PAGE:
I haven’t had a flat tire in more than 30 years. Credit for this remarkable achievement goes to my stellar driving, my preference for interstates rather than nail-strewn alleyways, and the fact that I no longer buy recycled retreads for $12.50 each.
But there I was on Tuesday, in the parking lot of a local Lowe’s, cursing the big ole hole in my right front tire. Actually, it was more of a gaping gash than a hole, but the end result was the same – much more air was coming out from my tire than was going in.
Because I don’t carry a spare or a jack in the tiny trunk of my compact car, I called AAA to tell them the bad news. The dispatcher took it in stride, even joking that I was fortunate that only the bottom half of the tire was flat. Hee hee.
But then she got down to business and told me that since my tire was irreparable, a tow truck would be sent within the hour to take me and my car to a service station several towns away.
Although I was being transported farther from my home, I was assured that the place would have tires and mechanics who'd know how to install tires - so I assented. Any port in a storm, right?
As it turned out, the service station DID have tires but none the size that my car required. I have to give the guy credit though – he looked everywhere. But following a fruitless 45 minute search, the mechanic informed me that there was no way I was getting back on the road that day.
And just like that, all of those important and immovable things that I had planned for the rest of the afternoon and evening were thrown to the side of the road like a bunch of unraveled radials. Sigh.
Sensing my exasperation, the man thought for a moment and then offered me a lifeline. He ushered me to the end of his parking lot, pointed to the big sign across the street and a couple doors down, and told me that that shop sold new and used tires. Perhaps I should try them.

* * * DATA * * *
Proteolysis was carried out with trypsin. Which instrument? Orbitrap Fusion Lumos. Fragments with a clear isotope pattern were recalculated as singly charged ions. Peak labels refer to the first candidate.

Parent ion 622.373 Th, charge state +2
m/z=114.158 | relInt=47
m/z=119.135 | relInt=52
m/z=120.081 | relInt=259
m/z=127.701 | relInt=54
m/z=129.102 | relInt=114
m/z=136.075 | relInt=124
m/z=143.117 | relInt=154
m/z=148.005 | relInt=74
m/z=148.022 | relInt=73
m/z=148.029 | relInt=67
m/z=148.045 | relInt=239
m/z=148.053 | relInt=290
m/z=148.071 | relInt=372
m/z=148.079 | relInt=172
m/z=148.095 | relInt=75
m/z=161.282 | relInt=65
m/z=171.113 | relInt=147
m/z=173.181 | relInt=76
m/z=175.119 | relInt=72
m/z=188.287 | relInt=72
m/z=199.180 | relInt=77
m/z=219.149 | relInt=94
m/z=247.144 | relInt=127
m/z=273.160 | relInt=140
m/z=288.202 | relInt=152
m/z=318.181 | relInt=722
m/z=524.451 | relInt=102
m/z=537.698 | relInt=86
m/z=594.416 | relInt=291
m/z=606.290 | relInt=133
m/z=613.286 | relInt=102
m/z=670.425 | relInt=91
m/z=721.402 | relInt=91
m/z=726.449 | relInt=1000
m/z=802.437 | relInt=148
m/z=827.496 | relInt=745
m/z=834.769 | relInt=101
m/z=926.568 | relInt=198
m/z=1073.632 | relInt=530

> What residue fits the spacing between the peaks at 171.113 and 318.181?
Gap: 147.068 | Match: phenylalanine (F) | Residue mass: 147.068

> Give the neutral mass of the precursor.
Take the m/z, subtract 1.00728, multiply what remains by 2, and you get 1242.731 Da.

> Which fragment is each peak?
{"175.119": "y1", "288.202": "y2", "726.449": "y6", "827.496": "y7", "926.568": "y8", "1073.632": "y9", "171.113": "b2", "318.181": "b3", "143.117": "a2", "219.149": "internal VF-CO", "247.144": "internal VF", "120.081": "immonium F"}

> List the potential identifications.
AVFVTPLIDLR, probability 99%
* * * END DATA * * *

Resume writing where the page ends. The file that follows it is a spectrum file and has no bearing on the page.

“PERHAPS? Are you kidding me?”
To make a log afternoon short, I walked quickly over to the tire store, found dozens of tires that were the same size as the one I needed, bought the best looking one, brought it back to the service station and then had my mechanic put it on my car about 9 minutes before they closed up shop for the day.
Now, like most things in life, there are 2 ways you could look at this:
- · You could bemoan the fact that you got a flat in the first place.
- · You could bemoan the fact that, as a result, you ended up spending 4 hours and 50 bucks only to get yourself right back to where you started.
- · You could thank God that you weren’t injured when the tire went flat, and subsequently beaten and robbed when you got into a stranger’s vehicle.
- · You could thank God that there just happened to be a tire store next door to the service station to which you were brought, with tons of tires the exact size you needed.
- · You could thank God that the mechanic-on-duty was ready, willing and able to get you back on the road just moments before closing time.
I guess it all depends on whether you see a flat tire being half empty or half full.